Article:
I stare at my face in the bathroom mirror with the magical belief that the reflected version of myself might, if I stare at it long enough, offer my real self an answer to the predicament I find myself in. My bare feet are rooted to the frigid laminate tile, obstinately clinging to that spot and holding my reflective self hostage until she offers up some guidance.
This tumultuous day had started at 2.00 am, that morning, when my 18 month old daughter sat up and, with eyes still heavy in deep sleep, started vomiting. I rushed to her side, watching in dismay as projectile puke, mixed with bits of basil green pesto pasta, erupted all over her bedding and nightclothes, seeping through to her skin and trickling up to matt her brown curls. When her vomiting subsided, I cleaned her up, changed her sheets, took her temperature and gave her the once over: any skin rash? Is she limp or listless? Does she have tummy tenderness or diarrhea? Having ruled out the presence of a more sinister cause for this jarring episode of vomiting the nocturnal drama appeared to be over. I settled her down back to sleep and then lay down myself and was asleep all of 15 minutes when the puking started all over again. It was a long night filled with five cycles of vomit, clean up, sleep; vomit, clean up, sleep…
At 7am I had forced myself awake and got my son ready for school. I layered him up with sweater, ski jacket, snow pants, scarf and gloves: a mandatory ritual to protect him against the harsh winter morning. I reached for my own coat but was stopped, in my tracks, by the look on his face. He was standing, rooted to the spot, shoulders hunched over when his face became suddenly pale. In a second, undigested milk and cheerios, splayed onto the wooden floor of our hallway and so began another cycle: puke, clean up, wait; puke, clean up and wait…that consumed the whole of the morning.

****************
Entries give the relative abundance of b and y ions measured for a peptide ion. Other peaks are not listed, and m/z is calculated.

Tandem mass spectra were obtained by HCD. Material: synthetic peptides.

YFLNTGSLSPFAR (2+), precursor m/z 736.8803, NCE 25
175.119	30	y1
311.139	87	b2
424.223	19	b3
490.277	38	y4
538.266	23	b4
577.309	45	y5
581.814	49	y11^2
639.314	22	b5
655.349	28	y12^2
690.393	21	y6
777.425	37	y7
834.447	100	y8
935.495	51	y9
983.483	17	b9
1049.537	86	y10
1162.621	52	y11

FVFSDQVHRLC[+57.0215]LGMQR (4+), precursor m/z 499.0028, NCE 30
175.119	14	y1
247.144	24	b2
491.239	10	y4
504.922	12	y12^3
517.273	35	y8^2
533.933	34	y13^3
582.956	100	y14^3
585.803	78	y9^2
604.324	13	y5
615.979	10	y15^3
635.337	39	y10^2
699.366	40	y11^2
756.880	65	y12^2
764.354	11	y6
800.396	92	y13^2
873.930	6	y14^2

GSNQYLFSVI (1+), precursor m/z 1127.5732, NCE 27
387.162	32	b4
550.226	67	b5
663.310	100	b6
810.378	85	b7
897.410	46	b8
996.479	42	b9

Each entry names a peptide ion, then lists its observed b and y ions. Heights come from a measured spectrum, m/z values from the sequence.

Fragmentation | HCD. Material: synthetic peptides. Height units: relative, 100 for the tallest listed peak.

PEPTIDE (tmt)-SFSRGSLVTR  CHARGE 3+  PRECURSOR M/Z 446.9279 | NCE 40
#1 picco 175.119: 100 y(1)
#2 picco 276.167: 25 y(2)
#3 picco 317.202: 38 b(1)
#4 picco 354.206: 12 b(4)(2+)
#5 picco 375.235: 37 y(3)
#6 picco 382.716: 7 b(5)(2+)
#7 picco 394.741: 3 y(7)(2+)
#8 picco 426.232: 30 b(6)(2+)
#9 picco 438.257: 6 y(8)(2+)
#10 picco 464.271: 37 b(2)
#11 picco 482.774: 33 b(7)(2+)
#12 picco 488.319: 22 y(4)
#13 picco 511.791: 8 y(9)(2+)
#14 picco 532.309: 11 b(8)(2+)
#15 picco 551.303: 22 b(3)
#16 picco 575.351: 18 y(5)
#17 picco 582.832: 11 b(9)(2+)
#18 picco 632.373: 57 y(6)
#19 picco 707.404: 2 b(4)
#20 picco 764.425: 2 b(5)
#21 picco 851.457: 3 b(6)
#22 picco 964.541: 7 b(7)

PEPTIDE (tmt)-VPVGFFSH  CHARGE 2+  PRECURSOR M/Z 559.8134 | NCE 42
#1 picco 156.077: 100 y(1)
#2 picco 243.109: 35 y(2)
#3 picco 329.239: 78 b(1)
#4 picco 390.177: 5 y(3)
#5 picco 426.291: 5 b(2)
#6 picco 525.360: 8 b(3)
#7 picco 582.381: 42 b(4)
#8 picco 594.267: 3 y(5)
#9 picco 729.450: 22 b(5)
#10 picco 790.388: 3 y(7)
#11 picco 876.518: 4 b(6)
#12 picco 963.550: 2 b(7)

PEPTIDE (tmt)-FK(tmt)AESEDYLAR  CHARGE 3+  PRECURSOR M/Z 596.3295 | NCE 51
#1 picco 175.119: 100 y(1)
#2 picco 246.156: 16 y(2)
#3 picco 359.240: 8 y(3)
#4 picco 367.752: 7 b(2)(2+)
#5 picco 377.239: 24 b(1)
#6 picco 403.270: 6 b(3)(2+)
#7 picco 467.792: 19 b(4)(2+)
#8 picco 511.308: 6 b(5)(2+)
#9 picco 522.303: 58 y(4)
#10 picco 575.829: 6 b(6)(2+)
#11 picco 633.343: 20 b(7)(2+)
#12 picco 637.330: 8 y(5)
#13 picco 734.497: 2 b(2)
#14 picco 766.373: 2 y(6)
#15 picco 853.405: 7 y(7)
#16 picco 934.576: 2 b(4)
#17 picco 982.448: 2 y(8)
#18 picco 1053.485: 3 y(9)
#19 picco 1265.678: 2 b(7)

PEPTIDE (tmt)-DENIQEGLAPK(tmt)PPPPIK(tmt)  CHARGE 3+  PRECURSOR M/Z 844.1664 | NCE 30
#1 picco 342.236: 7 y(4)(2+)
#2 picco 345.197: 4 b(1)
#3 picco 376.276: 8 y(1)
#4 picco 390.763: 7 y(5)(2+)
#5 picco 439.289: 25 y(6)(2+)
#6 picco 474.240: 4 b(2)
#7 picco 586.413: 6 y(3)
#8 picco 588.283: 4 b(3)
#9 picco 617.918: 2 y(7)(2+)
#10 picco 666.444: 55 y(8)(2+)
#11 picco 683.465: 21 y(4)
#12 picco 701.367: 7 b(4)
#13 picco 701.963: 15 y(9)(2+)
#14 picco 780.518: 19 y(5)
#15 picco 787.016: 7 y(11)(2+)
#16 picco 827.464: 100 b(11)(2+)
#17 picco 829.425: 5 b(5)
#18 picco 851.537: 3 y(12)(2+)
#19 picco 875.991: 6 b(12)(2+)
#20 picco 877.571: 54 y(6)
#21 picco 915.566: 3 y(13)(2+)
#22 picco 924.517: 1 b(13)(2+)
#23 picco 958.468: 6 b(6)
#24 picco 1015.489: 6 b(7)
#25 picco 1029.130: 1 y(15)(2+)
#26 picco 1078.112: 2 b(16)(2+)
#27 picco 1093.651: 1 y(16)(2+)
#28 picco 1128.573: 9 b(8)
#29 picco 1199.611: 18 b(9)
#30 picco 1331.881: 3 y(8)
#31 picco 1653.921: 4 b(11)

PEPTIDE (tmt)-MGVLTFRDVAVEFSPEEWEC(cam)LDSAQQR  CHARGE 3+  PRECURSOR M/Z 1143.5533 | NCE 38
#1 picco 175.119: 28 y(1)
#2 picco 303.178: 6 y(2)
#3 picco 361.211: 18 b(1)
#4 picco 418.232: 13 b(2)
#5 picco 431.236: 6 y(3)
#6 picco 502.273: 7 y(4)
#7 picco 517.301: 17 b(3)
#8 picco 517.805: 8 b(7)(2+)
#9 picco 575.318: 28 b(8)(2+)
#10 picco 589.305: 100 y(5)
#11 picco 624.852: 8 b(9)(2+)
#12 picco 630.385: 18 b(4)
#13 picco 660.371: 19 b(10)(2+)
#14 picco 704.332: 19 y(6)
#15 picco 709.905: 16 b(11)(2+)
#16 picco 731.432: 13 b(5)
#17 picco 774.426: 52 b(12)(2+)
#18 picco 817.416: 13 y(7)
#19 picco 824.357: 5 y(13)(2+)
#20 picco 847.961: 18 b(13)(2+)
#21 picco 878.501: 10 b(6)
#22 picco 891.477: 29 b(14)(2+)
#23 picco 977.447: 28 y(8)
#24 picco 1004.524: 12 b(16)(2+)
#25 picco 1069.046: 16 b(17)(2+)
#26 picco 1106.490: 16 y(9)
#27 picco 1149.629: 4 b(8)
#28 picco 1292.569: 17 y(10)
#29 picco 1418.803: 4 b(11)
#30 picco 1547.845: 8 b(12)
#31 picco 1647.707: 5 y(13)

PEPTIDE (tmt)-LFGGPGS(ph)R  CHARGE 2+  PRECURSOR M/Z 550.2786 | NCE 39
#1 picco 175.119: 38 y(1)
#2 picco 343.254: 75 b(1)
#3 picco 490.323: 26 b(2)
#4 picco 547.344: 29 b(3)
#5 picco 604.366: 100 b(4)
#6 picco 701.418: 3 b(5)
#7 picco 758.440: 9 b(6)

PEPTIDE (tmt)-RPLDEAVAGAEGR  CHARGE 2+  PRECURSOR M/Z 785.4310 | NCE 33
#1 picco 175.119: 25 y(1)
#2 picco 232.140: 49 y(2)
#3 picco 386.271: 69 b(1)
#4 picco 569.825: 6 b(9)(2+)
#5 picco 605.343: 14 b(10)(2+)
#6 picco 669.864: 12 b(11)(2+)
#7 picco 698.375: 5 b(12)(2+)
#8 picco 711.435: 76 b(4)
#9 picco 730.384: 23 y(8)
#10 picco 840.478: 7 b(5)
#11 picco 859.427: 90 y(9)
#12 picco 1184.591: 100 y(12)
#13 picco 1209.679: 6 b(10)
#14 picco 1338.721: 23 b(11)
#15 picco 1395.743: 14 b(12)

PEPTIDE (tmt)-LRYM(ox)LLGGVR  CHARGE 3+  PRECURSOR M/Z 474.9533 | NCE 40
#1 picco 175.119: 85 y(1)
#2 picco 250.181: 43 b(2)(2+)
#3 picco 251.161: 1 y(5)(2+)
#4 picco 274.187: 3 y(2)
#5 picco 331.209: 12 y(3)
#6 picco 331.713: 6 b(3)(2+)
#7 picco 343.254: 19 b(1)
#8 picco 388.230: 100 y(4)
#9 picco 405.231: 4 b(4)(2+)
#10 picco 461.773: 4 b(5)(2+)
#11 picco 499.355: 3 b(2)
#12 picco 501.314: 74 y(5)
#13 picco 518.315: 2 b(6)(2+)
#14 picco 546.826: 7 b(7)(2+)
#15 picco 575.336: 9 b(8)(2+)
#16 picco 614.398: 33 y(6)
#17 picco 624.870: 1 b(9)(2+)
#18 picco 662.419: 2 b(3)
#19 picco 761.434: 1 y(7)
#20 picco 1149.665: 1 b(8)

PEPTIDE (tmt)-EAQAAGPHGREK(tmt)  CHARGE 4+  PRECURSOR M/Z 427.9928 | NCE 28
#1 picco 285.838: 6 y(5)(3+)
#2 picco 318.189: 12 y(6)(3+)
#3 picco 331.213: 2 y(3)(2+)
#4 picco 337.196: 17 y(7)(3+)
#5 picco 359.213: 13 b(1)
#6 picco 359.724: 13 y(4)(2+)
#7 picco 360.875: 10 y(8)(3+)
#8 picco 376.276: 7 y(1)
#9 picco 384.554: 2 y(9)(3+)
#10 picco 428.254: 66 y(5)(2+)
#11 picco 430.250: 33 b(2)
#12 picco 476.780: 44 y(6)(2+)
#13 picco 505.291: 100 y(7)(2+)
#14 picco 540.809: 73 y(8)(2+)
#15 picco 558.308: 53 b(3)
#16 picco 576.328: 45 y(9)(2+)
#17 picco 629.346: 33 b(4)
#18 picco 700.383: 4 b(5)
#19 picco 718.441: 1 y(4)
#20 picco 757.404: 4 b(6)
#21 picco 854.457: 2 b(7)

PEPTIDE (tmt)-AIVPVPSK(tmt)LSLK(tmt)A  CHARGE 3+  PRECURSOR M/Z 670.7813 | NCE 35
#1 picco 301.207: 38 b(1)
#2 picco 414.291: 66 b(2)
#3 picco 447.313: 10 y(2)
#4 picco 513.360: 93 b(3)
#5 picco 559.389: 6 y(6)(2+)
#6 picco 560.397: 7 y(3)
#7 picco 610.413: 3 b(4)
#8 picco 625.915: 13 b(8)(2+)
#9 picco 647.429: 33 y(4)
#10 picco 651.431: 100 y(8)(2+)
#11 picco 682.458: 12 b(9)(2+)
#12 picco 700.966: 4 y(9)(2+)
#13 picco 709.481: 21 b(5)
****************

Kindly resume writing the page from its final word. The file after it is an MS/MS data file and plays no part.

I had hoped to spend today having quality time with my children, catching up on errands having coffee with my neighbor and, if time permitted, even putting finishing touches on a research paper. But the day had taken an unscheduled turn and the situation demanded that I submit to the more unpredictable task of caring for my sick children. Patiently, I nursed them and offered them comfort alongside hydrating fluids. I gave permission for Barney and Blues Clues marathons to take pace whilst I did pile after pile of laundry. As my children sat, huddled together under a blanket, their glassy tired eyes transfixed to the screen projecting their colorful screen heroes, I scrutinized them for signs of more serious illness. I watched and waited, waited and watched quelling bolts of maternal anxiety with reassurances by the, more objective, physician in me.
Now, in the still of the night, they are both asleep. Our house has been vomit free for the last eight hours and the situation appears to be under control. Yet, as I stare at my face in the bathroom mirror, I feel surges of anger gathering up from within me. My children being sick had demanded that I be home with them all day, a duty that I fully accepted and was also loathed to delegate to anyone else. Still, hour after hour of not being able to eat, pee, or shower without being interrupted by a child’s need or demand combined with the lack of sleep and extra chores, generated by the sudden vomiting attacks, has all taken its toll.